iOS has been around for well over a decade, and over that time hundreds of handy little features have been added to make things easier for us all. But although Apple prides itself on usability, it’s not always great at surfacing those features to users.
Add in plenty of easily-missed gesture controls, plus the fact that iPhone and iPad don’t ship with a manual, and it’s a recipe for missed opportunities. So here are some of our favorite lesser-known taps, swipes, and gestures that could improve your experience with iOS. Kudos if you know them all already!
Undo and redo
Most people have heard of Shake to Undo by now, but in reality, it’s not often convenient to flail your device around while typing. If you make a mistake, there’s a much better solution.
To quickly undo your last typing command, either double-tap with three fingers, or swipe left with three fingers. If you change your mind and want to redo that removed typing command, swipe right with three fingers.
Alternatively, you can double-tap with three fingers to bring up a shortcut bar containing the undo and redo commands.
The introduction of the iPhone X a few years back saw users having to learn a bunch of new gestures. With no Home Button in sight and the Control Center now living in the top-right of the display, it took some getting used to.
But even now, we still see so many users missing out on our very favorite aspect of Apple’s full-screen iPhones – instant app switching.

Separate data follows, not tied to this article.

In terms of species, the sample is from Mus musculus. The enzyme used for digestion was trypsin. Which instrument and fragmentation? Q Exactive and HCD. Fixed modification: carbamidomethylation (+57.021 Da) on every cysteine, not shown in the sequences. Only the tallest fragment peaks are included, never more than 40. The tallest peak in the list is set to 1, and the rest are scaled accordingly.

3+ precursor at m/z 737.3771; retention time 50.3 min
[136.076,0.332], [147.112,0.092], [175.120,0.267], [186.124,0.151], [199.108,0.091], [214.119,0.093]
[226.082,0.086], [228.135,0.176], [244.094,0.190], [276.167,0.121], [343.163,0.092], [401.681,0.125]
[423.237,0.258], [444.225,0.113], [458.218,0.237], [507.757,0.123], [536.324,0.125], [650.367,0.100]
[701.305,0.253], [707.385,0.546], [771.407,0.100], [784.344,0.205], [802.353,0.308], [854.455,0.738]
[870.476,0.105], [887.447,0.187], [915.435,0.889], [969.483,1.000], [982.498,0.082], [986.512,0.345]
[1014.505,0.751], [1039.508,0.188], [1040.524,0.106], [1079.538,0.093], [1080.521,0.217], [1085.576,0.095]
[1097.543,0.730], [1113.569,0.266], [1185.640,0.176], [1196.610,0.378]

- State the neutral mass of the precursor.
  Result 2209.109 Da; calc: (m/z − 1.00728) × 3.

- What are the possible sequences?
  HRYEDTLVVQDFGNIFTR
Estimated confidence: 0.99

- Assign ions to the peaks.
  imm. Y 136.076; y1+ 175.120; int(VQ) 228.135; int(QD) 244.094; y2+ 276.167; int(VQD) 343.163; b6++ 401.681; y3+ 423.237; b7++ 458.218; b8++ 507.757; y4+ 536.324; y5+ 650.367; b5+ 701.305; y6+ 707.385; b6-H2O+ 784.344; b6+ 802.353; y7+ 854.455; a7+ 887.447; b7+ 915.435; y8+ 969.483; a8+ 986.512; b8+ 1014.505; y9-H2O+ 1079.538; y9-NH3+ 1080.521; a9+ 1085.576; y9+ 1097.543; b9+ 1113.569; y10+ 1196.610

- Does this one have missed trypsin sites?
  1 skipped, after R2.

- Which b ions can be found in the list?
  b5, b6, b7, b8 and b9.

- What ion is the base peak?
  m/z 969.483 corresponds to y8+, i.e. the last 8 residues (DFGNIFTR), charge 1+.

To quickly switch back and forth between recently used apps, you can simply swipe left or right along the bottom edge of the display. This is a very quick way to move between apps that doesn’t involve the app switcher. It even works from the Home screen – but not the Lock screen.
You can swipe across the screen to select more than one item at a time, which is a huge speed boost if you ever need to trash a whole bunch of photos at once.
Let’s try it: tap Select in the top right of the Photos app. In addition to tapping to choose individual pictures, you can press and drag to select multiple photos at once. Once selected, you can share, delete, or add to an album as you would with a single picture.
Bear in mind that it’s easier to start the selection with a sideways swipe, as swiping up or down usually results in scrolling through the stream rather than selecting images.
Note this works anywhere in iOS you have to select items from a grid view, but more often than not it’s for selecting photos from your camera roll.
On iPhone, you can slide across keys to type words, rather than tapping. This speeds things up, but relies heavily on autocorrect. In recognition of this, the delete key removes entire words when using Slide-to-Type.
On iPad, this functionality is initially absent, but it works on the smaller floating keyboard accessed by pinching the full-size one.
Note these features can be disabled in Settings: go to General > Keyboards to toggle Slide to Type and Delete Slide-to-Type by Word.
If you use an Apple Magic Keyboard with your iPad, the built-in trackpad supports all kinds of gestures.
Mac users will be familiar with most of them, but if you need a refresher on everything a trackpad can do in iPadOS, see our previous guide for 11 handy timesaving interactions.
This is the feature that will change your life for the better if you type a lot of text on iPhone. It turns the entire keyboard panel into a blank area you can swipe to control the cursor like a mouse pointer on a computer, giving you increased precision when editing text.
To engage Virtual Trackpad, long-press the space bar or the blank space immediately below it. The keyboard will grey out all the keys, indicating that you can now swipe to move the text cursor around. Drag across the screen without letting go and you’ll see the cursor move with amazing precision.
Older devices with 3D Touch can also launch this feature with a harder-than-usual press, while iPad users simply have to swipe with two fingers on the keyboard for the same effect.
Oh, and don’t forget you can double-tap a word to select it or triple-tap to select a whole paragraph. You’re welcome.